May 2008
Volume 49, Issue 13
Free
ARVO Annual Meeting Abstract  |   May 2008
Combined Arteriovenous Sheathotomy and Intraoperative Intravitreal Triamcinolone Acetonide for Branch Retinal Vein Occlusion
Author Affiliations & Notes
  • E. Kim
    Ophthalmology, Columbia University Medical Center, New York, New York
  • S. Koreen
    Ophthalmology, Columbia University Medical Center, New York, New York
  • H. F. Fine
    Ophthalmology, Columbia University Medical Center, New York, New York
  • S. Chang
    Ophthalmology, Columbia University Medical Center, New York, New York
  • L. Delpriore
    Ophthalmology, Columbia University Medical Center, New York, New York
  • Footnotes
    Commercial Relationships  E. Kim, None; S. Koreen, None; H.F. Fine, None; S. Chang, None; L. Delpriore, None.
  • Footnotes
    Support  Heed Foundation Fellowship
Investigative Ophthalmology & Visual Science May 2008, Vol.49, 5982. doi:https://doi.org/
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    • Get Citation

      E. Kim, S. Koreen, H. F. Fine, S. Chang, L. Delpriore; Combined Arteriovenous Sheathotomy and Intraoperative Intravitreal Triamcinolone Acetonide for Branch Retinal Vein Occlusion. Invest. Ophthalmol. Vis. Sci. 2008;49(13):5982. doi: https://doi.org/.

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      © ARVO (1962-2015); The Authors (2016-present)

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Abstract

Purpose: : The purpose of this study is to describe the visual outcome following concomitant arteriovenous sheathotomy and intraoperative intravitreal triamcinolone acetonide (IVTA) for the treatment of branch retinal vein occlusion (BRVO). Secondary outcomes include change in central macular thickness as measured with optical coherence tomography (OCT) and venous perfusion on fluorescein angiography (FA).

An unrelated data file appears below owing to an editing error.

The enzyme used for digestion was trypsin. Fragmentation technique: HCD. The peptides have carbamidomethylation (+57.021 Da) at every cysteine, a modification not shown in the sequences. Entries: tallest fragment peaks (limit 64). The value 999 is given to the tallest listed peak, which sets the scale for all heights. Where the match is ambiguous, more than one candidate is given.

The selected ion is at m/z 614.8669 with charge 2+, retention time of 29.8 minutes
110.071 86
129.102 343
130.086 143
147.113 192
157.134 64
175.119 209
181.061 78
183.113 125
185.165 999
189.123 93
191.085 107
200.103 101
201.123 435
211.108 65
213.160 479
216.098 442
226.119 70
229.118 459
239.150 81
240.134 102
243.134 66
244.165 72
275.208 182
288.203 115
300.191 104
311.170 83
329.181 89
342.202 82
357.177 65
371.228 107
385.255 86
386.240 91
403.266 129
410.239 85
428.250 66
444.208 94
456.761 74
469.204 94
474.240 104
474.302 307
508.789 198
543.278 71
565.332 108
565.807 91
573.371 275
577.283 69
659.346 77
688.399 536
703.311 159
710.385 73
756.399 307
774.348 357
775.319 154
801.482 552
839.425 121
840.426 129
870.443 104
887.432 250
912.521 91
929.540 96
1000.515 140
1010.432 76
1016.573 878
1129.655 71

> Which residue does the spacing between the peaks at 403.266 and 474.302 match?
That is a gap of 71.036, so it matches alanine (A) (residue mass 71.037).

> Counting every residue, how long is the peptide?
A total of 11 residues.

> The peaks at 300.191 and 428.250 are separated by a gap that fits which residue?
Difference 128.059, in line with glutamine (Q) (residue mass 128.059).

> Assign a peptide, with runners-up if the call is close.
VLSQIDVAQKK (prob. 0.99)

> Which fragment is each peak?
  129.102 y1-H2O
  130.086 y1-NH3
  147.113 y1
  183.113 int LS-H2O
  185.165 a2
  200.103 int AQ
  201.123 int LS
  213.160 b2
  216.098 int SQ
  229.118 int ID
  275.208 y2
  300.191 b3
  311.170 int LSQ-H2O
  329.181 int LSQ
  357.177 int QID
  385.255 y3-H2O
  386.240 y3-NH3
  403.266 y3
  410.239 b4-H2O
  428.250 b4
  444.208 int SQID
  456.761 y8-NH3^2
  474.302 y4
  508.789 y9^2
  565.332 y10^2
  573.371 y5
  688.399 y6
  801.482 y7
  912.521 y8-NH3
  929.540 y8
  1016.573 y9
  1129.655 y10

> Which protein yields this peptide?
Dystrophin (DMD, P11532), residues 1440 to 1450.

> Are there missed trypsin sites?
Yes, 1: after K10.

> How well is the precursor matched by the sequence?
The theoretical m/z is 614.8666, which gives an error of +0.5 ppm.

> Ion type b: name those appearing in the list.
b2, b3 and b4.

Methods: : This study is a retrospective, interventional case series study approved by the IRB of the Harkness Eye Institute at Columbia University Medical Center. Four patients were included, all with unilateral BRVO and persistent poor visual acuity who underwent 25-gauge pars plana vitrectomy, arteriovenous sheathotomy, and injection of 4mg in 0.1cc of triamcinolone acetonide. Entry criteria for treatment included best corrected visual acuity (BCVA) of less than or equal to 20/100 for four or more months despite laser treatment and/or pharmacotherapy. BCVA was recorded pre-operatively and at months 1, 3, 6, 9 and 12. OCT and FA were performed pre- and post-operatively for all patients.

Results: : Mean logMAR acuity improved from a baseline of 20/124 to 20/122 at month 1, 20/83 at month 3 (p=NS), 20/74 at month 6 (p=NS), 20/59 at month 9 (p=0.09), and 20/47 at month 12 (p=0.007). All patients displayed an improvement in perfusion on FA and a decrease in central macular thickness on OCT.

Conclusions: : Although arteriovenous sheathotomy or intravitreal corticosteroids have been used individually in the past to treat BRVO with reported success, the efficacy from a combined treatment modality has not been described. Intraoperative IVTA may reduce inflammation resulting from arteriovenous sheathotomy, improving retinal vein decompression in a synergistic manner. In this study, patients with BRVO recalcitrant to previous laser and/or pharmacotherapy who were treated with combined arteriovenous sheathotomy and intra-operative IVTA demonstrated statistically improved vision at one year.

Keywords: vitreoretinal surgery • corticosteroids • vascular occlusion/vascular occlusive disease 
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